how:


      $ cvs add myfile.cc
      $ cvs commit myfile.cc



      The first command creates an entry for the file in the repository, and the second one actually makes the
      commit to the repository (making it available). If the file already exists and you are making changes to
      it, you can ignore the 'cvs add' command. For more help do 'man cvs' from your linux/unix prompt.

      Once you execute the commit command, a text editor will be launched so you can enter a brief log of
      what you have done. This is especially useful for others who are working on the same project - as it
      gives them an insight of what you have changed without having to look through the file(s). The editor is
      usually vi, on most Linux/Unix systems.However, that is not necessarily the case. It is whatever you
      have the environment $EDITOR set to. To find out what it is set to in your environment, do:


      $ env | grep EDITOR



      In order to get into insert mode under VI, press i. Then you may continue to type in your brief log. Once
      you are done, press ESC (which will get you out of the insert mode), and enter :wq then hit return. This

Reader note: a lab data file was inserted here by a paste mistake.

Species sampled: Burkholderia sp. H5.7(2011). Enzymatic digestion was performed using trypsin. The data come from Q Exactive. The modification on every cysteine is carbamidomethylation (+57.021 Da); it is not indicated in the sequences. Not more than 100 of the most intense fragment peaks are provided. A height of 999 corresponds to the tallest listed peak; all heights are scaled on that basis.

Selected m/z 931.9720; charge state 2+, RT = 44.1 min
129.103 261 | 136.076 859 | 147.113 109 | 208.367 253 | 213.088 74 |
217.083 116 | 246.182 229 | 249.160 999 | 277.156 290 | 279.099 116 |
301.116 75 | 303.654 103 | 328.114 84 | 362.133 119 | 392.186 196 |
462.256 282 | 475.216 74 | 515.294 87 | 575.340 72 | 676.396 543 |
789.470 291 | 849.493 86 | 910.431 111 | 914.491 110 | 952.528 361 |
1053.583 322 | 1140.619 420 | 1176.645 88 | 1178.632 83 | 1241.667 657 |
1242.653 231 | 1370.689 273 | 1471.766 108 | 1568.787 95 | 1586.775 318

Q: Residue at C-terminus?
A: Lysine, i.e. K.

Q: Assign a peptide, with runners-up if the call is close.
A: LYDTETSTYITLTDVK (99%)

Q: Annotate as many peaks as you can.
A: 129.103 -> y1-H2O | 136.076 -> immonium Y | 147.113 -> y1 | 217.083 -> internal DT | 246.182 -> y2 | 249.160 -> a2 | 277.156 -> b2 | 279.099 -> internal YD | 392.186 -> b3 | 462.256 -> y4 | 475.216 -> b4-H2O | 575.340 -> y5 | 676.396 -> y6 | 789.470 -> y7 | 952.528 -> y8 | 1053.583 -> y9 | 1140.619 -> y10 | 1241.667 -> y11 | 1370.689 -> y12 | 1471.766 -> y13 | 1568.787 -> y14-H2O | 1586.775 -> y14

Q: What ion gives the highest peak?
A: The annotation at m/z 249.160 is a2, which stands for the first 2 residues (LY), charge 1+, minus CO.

will write (to save) and quit. Your commit will then be executed.

Commit Multiple Files
      When you have made changes that span across multiple files it is best to commit them in one batch, as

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                                         Arabeyes CVS HOWTO



      opposed to doing so one at a time. That is for 2 main reasons:


      •   Minimizes on the amount of cvs notification mail that goes out to everyone on the 'cvs' list, whenev-
          er a commit is made.

      •   Most of the time the multiple files changed involve the same issue. For example, if the two files
          test.cc and test.h were changed, it is unnecessary to commit them individually.


      There are two ways of committing multiple files.


      $ cvs commit file1 file2 file3



      Or you can simply let it recursively do it:


      $ cvs commit



      The first gives you more flexibility in what the files are exactly, whereas the latter simply commits any
      file that has changed in the current directory and all subdirectories.

Create New Directories
      New directories are either created as part of an existing project or to create a new module for a newly
      imported project. Before creating any new directory, please always consult the CVS administrator. This
      is particularily important to avoid redundancy and maintain an ordered organization.

      This does not apply to those who are module owners. For instance, if the author of X decided to add X/
      yz/ to his X/ directory, it does not require any approval from the CVS administrator.